In this clip, he discusses how religion is parasitic on the human impulse to spirituality. Humphrey considers “spirituality” to stem from the “mind-body problem” which still dogs science and philosophy: how can our qualitative experiences be produced solely from the material substance of the brain? The fact that our sensory functions provide us with such rich experiences give rise to the notion that we have a “soul” as the seat of experience.
Every day, we awake to amazing sensations, a new universe we create within ourselves which is essentially unshareable – and the idea that we’re focal singularities of consciousness gives rise to the feeling of “spirituality” – that we’re special because we’re hosts to internally generated, out-of-the-world phenomena.
Humans are therefore profoundly individualist, and they discover the importance of selves through private experiences which they can glory in, develop, and feed, as a bubble of consciousness which no one else can enter. And when we attribute similar experiences to others, it changes our relationship to the world in ways which are hugely productive. So the notion that we have “souls” has transformed society – leading us to empathize with others whom (we assume) also feel as the centers of their own private experience.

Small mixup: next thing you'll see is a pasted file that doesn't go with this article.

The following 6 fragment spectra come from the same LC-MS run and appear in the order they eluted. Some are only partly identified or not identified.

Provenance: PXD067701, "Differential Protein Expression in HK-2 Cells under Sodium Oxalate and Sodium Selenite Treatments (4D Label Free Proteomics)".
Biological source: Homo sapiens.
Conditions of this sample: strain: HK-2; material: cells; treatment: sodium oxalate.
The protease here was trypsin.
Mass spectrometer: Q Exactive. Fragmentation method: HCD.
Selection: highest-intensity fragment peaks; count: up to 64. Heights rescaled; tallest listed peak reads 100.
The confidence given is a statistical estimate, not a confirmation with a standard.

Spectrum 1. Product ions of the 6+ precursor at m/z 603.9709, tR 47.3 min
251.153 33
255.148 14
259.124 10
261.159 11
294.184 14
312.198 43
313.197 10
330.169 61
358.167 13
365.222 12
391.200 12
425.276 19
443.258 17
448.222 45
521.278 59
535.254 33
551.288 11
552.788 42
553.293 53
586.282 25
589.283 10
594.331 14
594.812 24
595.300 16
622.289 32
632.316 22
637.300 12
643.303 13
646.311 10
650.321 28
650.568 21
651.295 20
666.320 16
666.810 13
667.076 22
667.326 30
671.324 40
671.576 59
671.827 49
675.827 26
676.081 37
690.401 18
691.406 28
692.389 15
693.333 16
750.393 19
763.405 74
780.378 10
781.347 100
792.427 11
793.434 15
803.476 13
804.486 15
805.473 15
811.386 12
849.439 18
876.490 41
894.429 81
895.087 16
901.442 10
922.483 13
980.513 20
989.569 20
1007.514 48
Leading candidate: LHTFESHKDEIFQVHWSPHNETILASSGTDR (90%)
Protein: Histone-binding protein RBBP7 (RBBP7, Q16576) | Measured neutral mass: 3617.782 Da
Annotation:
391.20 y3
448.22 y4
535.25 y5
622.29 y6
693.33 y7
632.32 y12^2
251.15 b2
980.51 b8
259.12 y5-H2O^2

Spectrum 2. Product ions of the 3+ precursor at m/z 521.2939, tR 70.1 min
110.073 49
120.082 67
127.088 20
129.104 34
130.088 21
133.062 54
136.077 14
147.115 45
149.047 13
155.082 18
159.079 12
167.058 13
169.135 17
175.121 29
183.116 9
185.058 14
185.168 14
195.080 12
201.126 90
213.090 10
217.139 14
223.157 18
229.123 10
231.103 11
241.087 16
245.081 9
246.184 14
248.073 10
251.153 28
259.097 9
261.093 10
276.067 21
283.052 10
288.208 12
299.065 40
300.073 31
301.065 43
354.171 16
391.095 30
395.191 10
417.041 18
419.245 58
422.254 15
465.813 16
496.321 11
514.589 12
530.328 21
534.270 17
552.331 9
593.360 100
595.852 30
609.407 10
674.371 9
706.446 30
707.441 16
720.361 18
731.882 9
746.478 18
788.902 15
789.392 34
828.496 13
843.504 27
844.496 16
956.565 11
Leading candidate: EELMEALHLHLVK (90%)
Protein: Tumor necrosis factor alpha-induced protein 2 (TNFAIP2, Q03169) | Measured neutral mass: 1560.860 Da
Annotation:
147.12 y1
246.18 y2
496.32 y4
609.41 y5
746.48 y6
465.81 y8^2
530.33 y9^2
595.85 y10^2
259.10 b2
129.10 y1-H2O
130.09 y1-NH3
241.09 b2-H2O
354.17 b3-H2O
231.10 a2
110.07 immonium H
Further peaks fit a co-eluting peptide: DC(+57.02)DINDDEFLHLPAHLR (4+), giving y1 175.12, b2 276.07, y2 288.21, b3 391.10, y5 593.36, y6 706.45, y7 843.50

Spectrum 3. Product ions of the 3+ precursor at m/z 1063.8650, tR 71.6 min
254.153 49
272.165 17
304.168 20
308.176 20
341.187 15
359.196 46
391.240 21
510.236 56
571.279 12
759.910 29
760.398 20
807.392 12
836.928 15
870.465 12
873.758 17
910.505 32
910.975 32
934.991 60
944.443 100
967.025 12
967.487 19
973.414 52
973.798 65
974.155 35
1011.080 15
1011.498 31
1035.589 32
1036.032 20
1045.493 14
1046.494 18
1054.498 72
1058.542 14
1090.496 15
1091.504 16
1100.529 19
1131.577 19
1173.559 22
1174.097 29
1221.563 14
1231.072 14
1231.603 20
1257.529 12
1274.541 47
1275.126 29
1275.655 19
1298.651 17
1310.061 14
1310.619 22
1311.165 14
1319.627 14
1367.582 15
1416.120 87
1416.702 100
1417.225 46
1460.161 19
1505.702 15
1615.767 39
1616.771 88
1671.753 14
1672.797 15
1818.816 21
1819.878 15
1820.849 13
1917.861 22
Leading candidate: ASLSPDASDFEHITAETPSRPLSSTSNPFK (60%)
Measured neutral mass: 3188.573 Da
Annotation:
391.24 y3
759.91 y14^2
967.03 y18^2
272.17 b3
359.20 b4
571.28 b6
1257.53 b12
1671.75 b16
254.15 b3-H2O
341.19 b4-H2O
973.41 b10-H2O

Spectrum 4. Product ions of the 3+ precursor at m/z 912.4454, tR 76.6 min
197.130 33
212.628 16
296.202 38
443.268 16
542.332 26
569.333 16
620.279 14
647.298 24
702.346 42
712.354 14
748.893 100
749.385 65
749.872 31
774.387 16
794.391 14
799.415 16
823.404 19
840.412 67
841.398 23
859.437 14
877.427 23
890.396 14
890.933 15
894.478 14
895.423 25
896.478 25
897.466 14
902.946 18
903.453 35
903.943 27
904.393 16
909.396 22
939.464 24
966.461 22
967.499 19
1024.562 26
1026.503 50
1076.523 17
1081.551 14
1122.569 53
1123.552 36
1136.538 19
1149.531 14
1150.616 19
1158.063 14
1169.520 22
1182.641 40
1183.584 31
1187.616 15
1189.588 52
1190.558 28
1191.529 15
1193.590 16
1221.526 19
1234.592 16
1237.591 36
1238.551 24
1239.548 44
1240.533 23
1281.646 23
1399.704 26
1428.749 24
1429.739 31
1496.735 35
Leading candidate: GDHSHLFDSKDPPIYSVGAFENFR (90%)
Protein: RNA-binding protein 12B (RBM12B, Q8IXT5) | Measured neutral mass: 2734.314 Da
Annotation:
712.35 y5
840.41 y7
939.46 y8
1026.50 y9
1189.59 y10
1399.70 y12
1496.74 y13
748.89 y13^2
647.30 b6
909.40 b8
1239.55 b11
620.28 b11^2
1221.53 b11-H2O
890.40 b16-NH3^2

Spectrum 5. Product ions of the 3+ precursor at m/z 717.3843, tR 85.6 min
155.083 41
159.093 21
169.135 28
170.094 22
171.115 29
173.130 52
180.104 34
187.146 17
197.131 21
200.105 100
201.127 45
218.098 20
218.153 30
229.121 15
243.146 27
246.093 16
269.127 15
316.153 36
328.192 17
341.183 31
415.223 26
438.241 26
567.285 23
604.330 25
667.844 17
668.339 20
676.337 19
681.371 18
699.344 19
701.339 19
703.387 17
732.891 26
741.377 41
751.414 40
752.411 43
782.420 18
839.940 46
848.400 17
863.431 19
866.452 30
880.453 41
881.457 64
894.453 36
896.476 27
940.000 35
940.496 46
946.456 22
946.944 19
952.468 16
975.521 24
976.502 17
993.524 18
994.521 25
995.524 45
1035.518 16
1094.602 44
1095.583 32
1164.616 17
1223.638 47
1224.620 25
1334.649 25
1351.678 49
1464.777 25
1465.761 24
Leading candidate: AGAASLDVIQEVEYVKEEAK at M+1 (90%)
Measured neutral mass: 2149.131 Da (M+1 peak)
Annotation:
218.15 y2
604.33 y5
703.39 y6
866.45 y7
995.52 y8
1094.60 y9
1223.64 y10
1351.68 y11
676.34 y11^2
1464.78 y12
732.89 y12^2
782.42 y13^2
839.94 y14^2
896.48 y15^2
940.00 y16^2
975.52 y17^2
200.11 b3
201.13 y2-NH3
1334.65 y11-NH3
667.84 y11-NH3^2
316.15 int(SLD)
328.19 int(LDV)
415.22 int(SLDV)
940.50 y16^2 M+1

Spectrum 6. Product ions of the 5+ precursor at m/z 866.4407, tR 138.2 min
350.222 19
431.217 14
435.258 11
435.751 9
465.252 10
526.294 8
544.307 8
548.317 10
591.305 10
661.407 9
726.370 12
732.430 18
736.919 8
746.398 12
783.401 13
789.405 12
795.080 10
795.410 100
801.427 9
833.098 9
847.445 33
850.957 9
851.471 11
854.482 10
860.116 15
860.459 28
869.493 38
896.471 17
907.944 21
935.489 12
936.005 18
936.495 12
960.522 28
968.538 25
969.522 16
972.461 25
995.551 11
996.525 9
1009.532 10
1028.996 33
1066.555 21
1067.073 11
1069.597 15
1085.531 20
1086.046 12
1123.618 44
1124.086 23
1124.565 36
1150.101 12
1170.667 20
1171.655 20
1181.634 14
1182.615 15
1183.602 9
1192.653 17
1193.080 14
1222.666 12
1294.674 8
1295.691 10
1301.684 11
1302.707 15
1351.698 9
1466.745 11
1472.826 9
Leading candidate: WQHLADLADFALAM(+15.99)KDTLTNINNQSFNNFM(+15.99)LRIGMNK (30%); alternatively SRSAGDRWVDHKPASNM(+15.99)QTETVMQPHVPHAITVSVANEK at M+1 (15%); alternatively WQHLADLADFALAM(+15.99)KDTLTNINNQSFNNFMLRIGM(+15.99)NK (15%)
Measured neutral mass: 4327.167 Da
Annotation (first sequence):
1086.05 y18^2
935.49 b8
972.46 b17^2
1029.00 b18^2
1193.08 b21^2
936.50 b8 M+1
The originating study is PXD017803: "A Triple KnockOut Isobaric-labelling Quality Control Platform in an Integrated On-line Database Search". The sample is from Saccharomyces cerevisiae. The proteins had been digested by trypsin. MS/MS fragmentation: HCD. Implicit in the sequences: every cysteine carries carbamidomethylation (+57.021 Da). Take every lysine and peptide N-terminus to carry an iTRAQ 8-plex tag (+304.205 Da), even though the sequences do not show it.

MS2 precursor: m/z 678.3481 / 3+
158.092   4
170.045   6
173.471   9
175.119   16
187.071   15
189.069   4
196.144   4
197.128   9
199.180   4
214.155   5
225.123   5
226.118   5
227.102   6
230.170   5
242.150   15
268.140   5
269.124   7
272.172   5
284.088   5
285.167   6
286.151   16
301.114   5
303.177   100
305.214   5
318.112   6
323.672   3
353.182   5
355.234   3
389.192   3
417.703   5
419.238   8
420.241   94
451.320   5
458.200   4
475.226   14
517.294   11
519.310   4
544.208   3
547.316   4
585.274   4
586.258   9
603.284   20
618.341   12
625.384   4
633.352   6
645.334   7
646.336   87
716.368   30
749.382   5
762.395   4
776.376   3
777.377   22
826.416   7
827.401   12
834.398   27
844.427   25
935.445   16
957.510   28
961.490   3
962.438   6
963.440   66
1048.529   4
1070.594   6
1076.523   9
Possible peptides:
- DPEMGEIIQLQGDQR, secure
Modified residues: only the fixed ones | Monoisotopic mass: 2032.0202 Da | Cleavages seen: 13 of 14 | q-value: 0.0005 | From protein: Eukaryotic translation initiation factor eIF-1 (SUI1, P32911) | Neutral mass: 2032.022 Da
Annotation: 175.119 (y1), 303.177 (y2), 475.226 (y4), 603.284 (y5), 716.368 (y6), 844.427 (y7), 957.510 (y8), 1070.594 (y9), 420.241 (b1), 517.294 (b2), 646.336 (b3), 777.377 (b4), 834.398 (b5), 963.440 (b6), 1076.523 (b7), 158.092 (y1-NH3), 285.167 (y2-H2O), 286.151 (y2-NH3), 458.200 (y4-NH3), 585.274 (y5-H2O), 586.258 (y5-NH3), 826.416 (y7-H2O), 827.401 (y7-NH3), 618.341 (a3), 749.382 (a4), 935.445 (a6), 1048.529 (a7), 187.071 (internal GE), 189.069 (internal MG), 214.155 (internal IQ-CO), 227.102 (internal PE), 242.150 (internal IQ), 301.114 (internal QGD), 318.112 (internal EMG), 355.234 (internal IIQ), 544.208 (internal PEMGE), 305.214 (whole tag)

For Humphrey, those impulses have been subjugated and captured by religious systems , which are parasitic on human spirituality. The real problem of having a “soul” which matters so much to us is that we invest so much in it. Our experience is that this “soul” disappears every night, but we’ve always had it come back. A primary driver of human achievement is the illusion – and mistake – that it will go on forever.
It’s a joy to be releasing the 20th anniversary edition of Nicholas Humphrey’s A History of the Mind through BookBaby. I had the great pleasure of writing the forward for the book and interviewing him at the London Book Fair this year.
It’s available on Amazon, Apple, B&N –
– and dozens of other retailers. Get it!